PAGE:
Are you ready for the Supply Chain Act?

The guidelines and reporting obligations of Canada’s new Fighting Against Forced Labour and Child Labour in Supply Chains Act are easier to navigate with Fairtrade Canada by your side. 

What is the Supply Chain Act?

Bill S-211 got Royal Assent and the Fighting Against Forced Labour and Child Labour in Supply Chains Act came into effect January 1, 2024. It requires companies to report on the measures they have taken to prevent forced labour and child labour at any stage in their production of goods (the ‘supply chain’).  

The Bill encompasses a company’s domestic activities and any activities that take place abroad, including through subsidiary companies or suppliers.

The first report is due May 31, 2024, and must outline the measures taken to prevent forced labour and child labour during the previous financial year. 

Is your business required to submit a report? 

Does your company meet at least two of these three criteria for at least one of its two most recent financial years?

Living Wage Graphic

$20 million or more in global assets 

Products Graphic

$40 million or more in global revenue 

Producers Graphic

250 or more employees globally 

Any corporation, trust, partnership, or other unincorporated organization that meets at least two of the three criteria and has a place of business in Canada, does business in Canada, or has assets in Canada, and whose activities include producing, selling, or distributing goods in Canada or elsewhere, importing goods into Canada, or controlling an entity engaged in any of these activities, must submit a report.  

Any entity listed on a Canadian Stock Exchange must also submit a report, even if two out of three criteria are not met. 

How can Fairtrade support businesses? 

Is your company certifying products with Fairtrade? That information can be included in your report as an action you’re taking to help prevent forced labour and child labour in your supply chains. Fairtrade has long supported and expected Fairtrade certified organizations to take some human rights due diligence measures, including risk assessments, policies, and remediation work. Here’s how we continue to bring fair due diligence to the core of our work:

The Fairtrade logo in a pile of coffee beans.


We are currently strengthening the due diligence requirements for all Fairtrade certified organizations – traders and processors, plantations, farmer cooperatives and contract production settings.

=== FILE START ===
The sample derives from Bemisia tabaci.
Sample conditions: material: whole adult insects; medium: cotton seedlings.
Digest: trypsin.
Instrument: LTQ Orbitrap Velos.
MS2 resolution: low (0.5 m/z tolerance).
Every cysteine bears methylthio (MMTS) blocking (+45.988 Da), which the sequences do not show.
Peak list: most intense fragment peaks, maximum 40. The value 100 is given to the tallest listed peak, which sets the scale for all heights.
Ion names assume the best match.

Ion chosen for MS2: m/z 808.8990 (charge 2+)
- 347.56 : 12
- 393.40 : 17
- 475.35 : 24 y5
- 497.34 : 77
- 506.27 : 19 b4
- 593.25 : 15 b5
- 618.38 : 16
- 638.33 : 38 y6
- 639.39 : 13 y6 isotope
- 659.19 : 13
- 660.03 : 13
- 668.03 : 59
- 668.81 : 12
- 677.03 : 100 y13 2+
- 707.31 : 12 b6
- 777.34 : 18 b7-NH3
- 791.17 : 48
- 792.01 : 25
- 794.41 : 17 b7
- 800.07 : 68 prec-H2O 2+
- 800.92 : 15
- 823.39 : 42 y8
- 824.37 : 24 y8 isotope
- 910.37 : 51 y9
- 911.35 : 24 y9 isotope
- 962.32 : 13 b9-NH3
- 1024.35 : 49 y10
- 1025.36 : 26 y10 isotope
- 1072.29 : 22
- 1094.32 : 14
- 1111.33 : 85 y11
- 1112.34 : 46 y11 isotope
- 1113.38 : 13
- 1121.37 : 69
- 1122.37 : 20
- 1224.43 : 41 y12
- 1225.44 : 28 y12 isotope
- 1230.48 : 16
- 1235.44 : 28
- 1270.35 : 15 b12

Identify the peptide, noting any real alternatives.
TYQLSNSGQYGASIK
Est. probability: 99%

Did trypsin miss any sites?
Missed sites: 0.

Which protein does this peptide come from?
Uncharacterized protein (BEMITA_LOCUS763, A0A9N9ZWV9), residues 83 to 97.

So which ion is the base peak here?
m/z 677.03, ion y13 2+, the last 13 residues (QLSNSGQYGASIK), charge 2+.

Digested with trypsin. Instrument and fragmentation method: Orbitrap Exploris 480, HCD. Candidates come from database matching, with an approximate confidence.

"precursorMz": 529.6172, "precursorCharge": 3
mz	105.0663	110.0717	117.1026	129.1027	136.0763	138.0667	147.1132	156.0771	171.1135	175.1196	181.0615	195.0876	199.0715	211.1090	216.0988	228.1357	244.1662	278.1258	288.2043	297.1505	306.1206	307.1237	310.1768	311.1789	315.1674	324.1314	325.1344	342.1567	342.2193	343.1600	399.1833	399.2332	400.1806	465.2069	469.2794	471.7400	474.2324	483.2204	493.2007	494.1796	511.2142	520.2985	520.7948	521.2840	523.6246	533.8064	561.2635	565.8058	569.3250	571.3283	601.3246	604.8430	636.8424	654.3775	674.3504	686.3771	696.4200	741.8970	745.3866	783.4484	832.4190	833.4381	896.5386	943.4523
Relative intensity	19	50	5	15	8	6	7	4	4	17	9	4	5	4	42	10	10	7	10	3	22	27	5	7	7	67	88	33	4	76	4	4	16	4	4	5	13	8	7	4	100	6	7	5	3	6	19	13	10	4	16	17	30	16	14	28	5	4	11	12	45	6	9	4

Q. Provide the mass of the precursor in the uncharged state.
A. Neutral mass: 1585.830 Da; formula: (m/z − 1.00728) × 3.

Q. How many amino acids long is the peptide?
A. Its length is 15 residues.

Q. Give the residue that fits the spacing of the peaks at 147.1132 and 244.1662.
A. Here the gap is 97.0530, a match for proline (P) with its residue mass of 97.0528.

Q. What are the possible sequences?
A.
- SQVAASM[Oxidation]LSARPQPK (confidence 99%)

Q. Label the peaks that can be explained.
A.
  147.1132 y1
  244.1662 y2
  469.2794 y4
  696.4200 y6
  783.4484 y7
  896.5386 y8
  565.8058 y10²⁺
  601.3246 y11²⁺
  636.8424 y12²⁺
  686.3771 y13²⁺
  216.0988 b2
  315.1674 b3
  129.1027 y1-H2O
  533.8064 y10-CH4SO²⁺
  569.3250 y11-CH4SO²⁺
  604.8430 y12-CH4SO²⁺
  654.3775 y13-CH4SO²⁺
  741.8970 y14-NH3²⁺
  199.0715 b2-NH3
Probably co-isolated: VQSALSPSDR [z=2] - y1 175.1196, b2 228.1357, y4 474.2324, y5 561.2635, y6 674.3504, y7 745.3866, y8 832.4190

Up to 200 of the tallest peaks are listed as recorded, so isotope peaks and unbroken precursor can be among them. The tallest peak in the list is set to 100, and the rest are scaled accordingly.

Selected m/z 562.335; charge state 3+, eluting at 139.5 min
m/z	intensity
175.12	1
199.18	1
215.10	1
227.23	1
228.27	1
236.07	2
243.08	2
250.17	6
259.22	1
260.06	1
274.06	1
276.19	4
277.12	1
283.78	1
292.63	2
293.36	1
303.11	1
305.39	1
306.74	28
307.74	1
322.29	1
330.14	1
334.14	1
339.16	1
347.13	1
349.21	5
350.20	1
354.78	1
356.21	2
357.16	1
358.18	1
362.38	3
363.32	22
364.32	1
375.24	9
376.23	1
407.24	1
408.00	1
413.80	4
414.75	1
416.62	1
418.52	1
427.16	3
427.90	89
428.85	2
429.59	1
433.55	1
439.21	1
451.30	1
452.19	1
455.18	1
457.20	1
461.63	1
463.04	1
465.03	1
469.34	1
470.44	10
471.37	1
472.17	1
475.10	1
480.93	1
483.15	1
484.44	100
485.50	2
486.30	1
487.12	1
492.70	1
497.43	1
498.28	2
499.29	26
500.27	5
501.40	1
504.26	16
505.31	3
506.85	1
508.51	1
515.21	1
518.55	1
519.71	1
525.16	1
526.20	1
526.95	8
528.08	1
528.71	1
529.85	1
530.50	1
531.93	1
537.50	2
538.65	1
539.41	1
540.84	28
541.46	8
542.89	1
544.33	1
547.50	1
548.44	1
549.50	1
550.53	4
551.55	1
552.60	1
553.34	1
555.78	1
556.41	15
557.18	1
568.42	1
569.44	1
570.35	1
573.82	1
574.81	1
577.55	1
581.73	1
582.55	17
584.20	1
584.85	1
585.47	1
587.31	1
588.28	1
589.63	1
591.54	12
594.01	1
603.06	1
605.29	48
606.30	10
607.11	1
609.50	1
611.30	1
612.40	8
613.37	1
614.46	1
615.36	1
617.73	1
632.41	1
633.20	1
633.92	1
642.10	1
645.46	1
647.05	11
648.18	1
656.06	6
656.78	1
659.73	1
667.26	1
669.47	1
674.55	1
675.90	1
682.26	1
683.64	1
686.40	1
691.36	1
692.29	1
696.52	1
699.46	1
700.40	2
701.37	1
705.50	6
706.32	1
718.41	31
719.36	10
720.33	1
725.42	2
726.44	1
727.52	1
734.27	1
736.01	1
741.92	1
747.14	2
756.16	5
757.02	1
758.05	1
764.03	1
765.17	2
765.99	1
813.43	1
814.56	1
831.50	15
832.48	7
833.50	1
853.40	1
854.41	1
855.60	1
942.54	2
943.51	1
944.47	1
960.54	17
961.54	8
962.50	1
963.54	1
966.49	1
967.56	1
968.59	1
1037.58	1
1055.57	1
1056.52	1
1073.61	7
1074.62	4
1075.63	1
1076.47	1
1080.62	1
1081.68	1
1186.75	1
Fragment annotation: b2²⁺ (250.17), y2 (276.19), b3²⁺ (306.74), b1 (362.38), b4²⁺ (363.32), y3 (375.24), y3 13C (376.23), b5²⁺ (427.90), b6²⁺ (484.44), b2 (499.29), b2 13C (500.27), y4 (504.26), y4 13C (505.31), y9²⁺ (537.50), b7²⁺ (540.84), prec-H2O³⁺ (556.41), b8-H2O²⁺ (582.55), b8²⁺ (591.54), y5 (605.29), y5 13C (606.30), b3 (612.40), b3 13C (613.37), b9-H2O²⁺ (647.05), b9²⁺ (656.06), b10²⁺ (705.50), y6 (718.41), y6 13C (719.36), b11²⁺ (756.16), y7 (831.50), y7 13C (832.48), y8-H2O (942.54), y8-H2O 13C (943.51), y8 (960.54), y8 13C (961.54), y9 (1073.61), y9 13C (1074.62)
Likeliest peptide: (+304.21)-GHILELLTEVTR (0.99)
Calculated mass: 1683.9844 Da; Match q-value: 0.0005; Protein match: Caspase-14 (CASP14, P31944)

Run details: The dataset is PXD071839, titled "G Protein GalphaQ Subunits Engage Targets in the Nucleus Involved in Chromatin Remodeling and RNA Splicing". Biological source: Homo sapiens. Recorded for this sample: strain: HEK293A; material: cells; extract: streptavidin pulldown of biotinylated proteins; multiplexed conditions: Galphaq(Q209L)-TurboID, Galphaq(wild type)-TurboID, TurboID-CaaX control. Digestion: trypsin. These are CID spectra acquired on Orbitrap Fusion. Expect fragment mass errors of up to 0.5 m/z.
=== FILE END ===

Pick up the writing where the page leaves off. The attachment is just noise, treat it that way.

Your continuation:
Fairtrade offers ongoing advice, training, and program-based support to farmers, workers, miners, and management at plantations and factories. Our tools for this work include the Fairtrade Risk Map.

Wilson Sánchez, Liliana Serrano, Jhon Cuenca, and Angel Borbor from The Asociación de Pequeños Productores Bananeros El Guabo (ASOGUABO) in Ecuador.
Arelys Paulino from COOPROAGRO in the Dominican Republic.


We channel funds to producers through Fairtrade Minimum Prices, Fairtrade Premium, and programs to strengthen producers’ position and due diligence measures. 

Business services

Fairtrade can support each step of the corporate due diligence. We can support risk assessment, prevention, mitigation, and meaningful engagement between companies and affected people. 

A Fairtrade audit is carried out by FLOCERT at a tea trader.

Supply Chain Act resources

Fairtrade is your partner in human rights and environmental due diligence. 

Fact sheet 

More information about the Supply Chain Act and the requirements now in effect. 

Fairtrade Risk Map 

A tool to help assess the human rights and environmental risks in your supply chain. 

Reporting messaging 

Ready-made declarations that can be easily included in your report.

Ready to get Fairtrade certified?

We’re in this together. Get in touch with the Fairtrade Canada team and we’ll work with you to better understand your business, your specific needs, and help you create a plan for getting certified.